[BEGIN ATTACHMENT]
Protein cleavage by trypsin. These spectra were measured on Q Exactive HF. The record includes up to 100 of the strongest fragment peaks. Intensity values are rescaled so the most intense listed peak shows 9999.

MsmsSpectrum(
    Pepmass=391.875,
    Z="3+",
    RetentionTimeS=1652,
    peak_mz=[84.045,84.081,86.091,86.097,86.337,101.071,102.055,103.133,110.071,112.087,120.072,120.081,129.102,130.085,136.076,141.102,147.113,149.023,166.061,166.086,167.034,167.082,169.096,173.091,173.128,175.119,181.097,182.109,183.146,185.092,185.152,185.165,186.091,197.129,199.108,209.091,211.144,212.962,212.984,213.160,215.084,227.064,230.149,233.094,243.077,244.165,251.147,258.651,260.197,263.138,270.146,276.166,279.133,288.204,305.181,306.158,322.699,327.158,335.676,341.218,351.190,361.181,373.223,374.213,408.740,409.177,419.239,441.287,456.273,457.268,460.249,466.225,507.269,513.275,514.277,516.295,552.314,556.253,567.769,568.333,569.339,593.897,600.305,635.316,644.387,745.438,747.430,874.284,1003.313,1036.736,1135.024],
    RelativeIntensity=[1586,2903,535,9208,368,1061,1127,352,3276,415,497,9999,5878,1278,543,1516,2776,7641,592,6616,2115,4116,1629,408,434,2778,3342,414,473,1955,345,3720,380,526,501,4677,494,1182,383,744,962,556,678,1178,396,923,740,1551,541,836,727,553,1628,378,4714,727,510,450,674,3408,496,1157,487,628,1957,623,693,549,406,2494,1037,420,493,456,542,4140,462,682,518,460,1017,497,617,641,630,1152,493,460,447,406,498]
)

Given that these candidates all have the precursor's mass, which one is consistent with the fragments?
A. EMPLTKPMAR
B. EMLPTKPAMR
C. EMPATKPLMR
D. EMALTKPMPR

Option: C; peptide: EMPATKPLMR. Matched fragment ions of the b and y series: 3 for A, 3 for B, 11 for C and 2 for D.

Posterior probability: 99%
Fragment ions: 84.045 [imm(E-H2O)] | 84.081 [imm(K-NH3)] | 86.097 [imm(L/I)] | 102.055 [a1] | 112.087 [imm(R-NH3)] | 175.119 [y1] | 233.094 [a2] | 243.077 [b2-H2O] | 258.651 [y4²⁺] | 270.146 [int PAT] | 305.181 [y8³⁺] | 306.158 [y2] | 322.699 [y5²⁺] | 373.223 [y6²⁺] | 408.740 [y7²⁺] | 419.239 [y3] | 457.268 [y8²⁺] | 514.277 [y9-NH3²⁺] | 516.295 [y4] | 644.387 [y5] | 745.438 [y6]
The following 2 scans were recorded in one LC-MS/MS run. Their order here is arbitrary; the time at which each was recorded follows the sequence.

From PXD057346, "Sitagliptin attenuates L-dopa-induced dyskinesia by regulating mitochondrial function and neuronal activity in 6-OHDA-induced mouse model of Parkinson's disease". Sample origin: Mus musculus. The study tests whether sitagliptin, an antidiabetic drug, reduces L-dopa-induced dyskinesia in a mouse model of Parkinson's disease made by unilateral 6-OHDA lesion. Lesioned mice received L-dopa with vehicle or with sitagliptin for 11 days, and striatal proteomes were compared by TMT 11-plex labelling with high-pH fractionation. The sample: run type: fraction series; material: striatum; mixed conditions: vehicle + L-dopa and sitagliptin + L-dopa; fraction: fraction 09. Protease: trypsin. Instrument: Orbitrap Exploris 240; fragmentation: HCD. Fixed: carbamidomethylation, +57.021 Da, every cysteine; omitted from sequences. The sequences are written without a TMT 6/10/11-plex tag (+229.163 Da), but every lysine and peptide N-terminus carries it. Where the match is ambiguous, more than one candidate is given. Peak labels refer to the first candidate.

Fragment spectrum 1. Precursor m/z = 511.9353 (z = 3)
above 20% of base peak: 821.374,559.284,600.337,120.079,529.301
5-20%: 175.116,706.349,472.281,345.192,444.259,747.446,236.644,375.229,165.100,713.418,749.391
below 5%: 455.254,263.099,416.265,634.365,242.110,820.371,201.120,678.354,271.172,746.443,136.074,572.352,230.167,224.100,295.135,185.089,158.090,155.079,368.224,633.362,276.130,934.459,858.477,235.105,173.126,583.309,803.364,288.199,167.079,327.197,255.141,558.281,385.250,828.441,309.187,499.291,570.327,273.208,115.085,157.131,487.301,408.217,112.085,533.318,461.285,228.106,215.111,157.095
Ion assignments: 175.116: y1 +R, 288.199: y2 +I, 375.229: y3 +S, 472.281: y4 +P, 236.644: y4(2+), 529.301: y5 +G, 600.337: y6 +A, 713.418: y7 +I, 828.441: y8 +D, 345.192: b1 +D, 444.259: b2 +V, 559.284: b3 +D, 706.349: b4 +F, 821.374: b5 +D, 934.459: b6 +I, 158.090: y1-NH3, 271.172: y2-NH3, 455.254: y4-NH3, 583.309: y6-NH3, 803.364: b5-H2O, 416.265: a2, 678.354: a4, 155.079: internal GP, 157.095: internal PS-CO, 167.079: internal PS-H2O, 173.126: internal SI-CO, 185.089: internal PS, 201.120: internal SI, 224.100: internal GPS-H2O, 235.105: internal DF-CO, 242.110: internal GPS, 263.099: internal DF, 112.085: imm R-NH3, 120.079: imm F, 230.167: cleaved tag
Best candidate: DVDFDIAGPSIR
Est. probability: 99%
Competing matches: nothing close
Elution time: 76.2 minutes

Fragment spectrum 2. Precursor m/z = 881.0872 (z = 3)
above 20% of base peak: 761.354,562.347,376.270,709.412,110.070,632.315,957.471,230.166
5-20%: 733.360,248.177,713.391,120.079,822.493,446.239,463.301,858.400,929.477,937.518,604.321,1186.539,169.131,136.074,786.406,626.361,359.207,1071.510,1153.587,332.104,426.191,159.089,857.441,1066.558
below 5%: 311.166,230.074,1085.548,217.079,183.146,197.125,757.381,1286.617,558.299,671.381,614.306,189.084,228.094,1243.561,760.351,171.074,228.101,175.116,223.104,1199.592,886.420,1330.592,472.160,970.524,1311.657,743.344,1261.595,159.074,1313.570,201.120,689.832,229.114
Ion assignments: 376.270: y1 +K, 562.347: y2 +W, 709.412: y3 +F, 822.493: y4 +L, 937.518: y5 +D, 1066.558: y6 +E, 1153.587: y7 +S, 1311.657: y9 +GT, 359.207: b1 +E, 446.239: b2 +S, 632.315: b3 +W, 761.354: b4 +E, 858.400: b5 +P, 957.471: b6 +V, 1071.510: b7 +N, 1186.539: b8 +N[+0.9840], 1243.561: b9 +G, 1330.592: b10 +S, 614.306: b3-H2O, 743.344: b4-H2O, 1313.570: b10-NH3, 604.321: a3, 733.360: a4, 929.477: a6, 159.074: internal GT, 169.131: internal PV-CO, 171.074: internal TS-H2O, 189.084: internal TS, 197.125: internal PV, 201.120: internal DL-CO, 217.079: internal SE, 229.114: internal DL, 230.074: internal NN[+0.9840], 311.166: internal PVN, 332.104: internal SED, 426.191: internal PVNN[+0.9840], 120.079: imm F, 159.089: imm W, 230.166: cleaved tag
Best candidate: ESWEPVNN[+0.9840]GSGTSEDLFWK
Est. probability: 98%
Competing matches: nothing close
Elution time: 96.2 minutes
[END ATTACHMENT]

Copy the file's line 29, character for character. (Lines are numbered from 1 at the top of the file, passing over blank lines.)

above 20% of base peak: 761.354,562.347,376.270,709.412,110.070,632.315,957.471,230.166